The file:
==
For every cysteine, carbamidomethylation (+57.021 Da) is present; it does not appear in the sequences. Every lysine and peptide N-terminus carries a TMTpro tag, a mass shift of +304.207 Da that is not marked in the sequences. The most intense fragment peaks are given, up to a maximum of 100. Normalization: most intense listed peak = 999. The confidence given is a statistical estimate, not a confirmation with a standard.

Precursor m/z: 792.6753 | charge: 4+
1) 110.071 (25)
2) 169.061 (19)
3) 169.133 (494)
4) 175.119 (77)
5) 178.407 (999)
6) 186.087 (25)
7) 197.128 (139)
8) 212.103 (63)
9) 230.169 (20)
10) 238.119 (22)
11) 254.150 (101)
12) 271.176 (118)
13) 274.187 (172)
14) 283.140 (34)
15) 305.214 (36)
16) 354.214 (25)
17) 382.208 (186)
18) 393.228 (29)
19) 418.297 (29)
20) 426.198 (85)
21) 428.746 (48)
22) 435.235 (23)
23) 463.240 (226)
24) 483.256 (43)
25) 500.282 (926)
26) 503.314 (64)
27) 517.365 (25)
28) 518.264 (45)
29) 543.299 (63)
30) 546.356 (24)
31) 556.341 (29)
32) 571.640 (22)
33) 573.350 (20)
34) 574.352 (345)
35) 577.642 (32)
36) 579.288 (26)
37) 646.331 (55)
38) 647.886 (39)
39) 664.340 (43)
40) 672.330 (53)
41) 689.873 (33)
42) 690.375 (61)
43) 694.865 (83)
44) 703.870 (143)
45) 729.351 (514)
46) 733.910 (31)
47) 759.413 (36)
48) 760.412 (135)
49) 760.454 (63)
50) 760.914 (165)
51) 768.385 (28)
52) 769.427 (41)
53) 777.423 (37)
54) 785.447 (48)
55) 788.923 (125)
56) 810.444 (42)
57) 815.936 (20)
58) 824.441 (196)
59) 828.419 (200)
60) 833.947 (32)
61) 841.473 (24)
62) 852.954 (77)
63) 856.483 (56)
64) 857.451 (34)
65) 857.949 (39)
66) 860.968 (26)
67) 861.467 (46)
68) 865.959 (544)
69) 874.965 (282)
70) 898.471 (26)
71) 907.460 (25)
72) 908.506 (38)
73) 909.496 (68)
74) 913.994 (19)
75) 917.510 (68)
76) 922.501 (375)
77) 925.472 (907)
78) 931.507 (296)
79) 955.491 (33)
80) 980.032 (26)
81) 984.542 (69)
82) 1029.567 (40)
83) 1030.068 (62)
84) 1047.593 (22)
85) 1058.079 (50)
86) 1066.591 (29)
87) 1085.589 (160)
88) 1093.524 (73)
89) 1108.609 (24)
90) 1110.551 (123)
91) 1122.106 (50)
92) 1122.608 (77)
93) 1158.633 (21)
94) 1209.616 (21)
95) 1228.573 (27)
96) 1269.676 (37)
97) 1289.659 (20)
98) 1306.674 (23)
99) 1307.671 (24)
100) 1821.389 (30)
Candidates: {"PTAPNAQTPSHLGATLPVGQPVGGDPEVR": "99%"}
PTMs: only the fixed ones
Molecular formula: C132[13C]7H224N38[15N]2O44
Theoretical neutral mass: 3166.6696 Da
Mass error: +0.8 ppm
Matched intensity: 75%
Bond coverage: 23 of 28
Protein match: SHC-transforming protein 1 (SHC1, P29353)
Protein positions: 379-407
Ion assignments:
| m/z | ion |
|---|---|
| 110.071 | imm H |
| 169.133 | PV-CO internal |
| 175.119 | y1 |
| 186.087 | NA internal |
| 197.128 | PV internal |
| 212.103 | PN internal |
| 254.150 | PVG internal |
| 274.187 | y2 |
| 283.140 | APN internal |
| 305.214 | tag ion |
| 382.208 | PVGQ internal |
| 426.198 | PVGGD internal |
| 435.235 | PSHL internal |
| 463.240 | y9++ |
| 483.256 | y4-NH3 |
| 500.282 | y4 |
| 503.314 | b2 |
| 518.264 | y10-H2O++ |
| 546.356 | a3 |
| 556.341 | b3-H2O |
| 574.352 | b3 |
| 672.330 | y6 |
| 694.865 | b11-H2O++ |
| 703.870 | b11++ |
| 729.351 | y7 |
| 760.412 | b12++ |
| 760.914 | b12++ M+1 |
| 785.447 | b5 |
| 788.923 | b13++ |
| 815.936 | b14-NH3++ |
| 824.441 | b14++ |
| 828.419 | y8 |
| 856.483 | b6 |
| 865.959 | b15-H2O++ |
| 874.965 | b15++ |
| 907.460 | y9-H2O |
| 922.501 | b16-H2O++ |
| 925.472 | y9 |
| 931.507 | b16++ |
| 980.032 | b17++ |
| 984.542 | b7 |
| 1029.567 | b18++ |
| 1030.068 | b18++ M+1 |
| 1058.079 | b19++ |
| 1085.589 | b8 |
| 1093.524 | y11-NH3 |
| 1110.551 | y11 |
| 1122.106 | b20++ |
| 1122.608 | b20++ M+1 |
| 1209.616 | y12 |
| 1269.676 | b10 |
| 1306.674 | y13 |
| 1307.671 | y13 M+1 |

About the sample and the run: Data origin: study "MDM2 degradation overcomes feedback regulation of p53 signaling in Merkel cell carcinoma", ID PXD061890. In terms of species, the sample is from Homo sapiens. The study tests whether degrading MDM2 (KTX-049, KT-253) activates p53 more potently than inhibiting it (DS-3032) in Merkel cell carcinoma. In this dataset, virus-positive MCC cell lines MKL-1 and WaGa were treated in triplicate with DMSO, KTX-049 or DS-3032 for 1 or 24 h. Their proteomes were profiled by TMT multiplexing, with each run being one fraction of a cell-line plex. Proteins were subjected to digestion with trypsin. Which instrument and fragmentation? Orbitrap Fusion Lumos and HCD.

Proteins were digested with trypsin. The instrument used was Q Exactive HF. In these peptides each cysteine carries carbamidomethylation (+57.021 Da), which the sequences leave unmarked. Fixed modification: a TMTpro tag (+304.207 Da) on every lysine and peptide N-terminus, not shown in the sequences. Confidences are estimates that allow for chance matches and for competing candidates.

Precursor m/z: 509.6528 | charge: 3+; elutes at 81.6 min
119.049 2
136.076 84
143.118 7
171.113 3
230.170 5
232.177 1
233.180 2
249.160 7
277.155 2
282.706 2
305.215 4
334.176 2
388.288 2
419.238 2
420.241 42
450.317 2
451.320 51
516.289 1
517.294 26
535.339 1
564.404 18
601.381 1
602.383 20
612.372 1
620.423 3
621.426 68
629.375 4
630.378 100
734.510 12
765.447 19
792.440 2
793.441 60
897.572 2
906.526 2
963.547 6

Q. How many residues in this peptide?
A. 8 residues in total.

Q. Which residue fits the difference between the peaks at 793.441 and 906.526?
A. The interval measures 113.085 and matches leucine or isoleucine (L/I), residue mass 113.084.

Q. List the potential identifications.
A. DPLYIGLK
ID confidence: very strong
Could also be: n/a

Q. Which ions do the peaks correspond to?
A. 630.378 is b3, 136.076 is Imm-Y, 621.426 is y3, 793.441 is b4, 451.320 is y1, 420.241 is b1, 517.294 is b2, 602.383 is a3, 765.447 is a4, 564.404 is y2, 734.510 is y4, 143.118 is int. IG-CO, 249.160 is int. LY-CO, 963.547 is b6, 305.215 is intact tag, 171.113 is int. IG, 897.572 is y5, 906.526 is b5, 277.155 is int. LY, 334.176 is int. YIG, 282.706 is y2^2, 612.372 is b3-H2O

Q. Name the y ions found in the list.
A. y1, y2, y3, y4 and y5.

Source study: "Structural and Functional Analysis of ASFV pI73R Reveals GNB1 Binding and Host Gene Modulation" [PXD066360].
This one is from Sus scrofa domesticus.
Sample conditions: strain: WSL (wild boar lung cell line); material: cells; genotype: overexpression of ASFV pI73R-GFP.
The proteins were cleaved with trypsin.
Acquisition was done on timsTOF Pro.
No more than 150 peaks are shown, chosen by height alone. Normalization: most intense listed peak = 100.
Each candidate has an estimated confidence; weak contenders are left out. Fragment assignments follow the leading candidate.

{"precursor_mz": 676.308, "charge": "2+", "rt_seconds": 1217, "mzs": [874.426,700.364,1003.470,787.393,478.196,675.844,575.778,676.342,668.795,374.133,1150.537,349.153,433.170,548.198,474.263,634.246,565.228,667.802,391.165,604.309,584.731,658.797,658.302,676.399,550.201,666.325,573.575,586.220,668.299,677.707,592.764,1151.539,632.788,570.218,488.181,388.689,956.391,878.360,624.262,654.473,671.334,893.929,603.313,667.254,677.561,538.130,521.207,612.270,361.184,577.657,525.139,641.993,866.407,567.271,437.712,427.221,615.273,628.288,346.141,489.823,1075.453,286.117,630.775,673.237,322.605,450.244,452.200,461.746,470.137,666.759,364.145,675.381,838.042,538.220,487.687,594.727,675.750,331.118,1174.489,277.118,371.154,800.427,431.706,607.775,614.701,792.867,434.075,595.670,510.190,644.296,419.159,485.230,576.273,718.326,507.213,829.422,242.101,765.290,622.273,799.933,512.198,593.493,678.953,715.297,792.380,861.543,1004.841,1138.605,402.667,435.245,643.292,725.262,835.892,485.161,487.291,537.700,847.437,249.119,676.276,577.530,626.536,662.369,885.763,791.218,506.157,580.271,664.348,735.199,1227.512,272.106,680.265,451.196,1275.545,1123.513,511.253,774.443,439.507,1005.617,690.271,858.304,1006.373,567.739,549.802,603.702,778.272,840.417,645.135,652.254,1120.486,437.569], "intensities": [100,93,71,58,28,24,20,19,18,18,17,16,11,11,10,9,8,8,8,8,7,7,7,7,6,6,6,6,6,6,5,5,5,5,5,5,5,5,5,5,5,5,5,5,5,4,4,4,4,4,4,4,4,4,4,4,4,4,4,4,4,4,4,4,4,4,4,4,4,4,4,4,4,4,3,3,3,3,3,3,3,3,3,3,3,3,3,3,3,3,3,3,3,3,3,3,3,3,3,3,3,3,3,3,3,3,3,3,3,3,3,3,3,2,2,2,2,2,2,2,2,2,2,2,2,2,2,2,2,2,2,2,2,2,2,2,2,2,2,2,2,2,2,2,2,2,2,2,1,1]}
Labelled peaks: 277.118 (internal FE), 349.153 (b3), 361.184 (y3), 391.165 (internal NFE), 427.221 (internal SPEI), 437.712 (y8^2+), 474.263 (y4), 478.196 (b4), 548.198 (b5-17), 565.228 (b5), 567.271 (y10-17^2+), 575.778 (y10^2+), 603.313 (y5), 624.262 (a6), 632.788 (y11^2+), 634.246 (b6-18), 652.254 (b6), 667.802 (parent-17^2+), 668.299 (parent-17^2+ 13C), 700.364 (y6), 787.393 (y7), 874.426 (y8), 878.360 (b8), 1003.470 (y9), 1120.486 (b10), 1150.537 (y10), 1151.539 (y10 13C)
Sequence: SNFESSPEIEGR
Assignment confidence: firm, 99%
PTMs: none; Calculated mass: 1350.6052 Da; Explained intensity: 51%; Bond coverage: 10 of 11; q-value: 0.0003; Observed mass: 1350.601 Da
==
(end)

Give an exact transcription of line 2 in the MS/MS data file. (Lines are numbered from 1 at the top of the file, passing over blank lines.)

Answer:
Precursor m/z: 792.6753 | charge: 4+